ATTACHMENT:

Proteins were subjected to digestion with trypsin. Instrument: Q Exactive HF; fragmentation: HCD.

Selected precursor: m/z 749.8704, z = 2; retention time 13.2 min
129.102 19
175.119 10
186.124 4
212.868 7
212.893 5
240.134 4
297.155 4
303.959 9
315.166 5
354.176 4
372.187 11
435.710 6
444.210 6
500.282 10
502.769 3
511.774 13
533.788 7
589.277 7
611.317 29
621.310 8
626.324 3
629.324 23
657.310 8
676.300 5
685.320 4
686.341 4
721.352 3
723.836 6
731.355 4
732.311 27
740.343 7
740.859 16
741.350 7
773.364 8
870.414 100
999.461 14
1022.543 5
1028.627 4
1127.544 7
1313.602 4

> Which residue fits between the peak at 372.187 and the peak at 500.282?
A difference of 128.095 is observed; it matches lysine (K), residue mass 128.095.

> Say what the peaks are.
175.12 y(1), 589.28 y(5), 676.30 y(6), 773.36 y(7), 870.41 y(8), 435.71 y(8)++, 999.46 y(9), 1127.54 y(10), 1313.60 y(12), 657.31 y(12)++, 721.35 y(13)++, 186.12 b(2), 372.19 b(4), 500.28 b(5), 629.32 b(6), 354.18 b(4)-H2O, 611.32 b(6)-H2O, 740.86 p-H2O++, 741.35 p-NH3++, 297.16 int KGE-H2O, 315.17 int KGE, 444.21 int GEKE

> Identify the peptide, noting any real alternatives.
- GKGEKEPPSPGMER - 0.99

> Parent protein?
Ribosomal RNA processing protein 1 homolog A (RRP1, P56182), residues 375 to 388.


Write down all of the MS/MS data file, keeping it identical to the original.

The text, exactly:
Proteins were subjected to digestion with trypsin. Instrument: Q Exactive HF; fragmentation: HCD.

Selected precursor: m/z 749.8704, z = 2; retention time 13.2 min
129.102 19
175.119 10
186.124 4
212.868 7
212.893 5
240.134 4
297.155 4
303.959 9
315.166 5
354.176 4
372.187 11
435.710 6
444.210 6
500.282 10
502.769 3
511.774 13
533.788 7
589.277 7
611.317 29
621.310 8
626.324 3
629.324 23
657.310 8
676.300 5
685.320 4
686.341 4
721.352 3
723.836 6
731.355 4
732.311 27
740.343 7
740.859 16
741.350 7
773.364 8
870.414 100
999.461 14
1022.543 5
1028.627 4
1127.544 7
1313.602 4

> Which residue fits between the peak at 372.187 and the peak at 500.282?
A difference of 128.095 is observed; it matches lysine (K), residue mass 128.095.

> Say what the peaks are.
175.12 y(1), 589.28 y(5), 676.30 y(6), 773.36 y(7), 870.41 y(8), 435.71 y(8)++, 999.46 y(9), 1127.54 y(10), 1313.60 y(12), 657.31 y(12)++, 721.35 y(13)++, 186.12 b(2), 372.19 b(4), 500.28 b(5), 629.32 b(6), 354.18 b(4)-H2O, 611.32 b(6)-H2O, 740.86 p-H2O++, 741.35 p-NH3++, 297.16 int KGE-H2O, 315.17 int KGE, 444.21 int GEKE

> Identify the peptide, noting any real alternatives.
- GKGEKEPPSPGMER - 0.99

> Parent protein?
Ribosomal RNA processing protein 1 homolog A (RRP1, P56182), residues 375 to 388.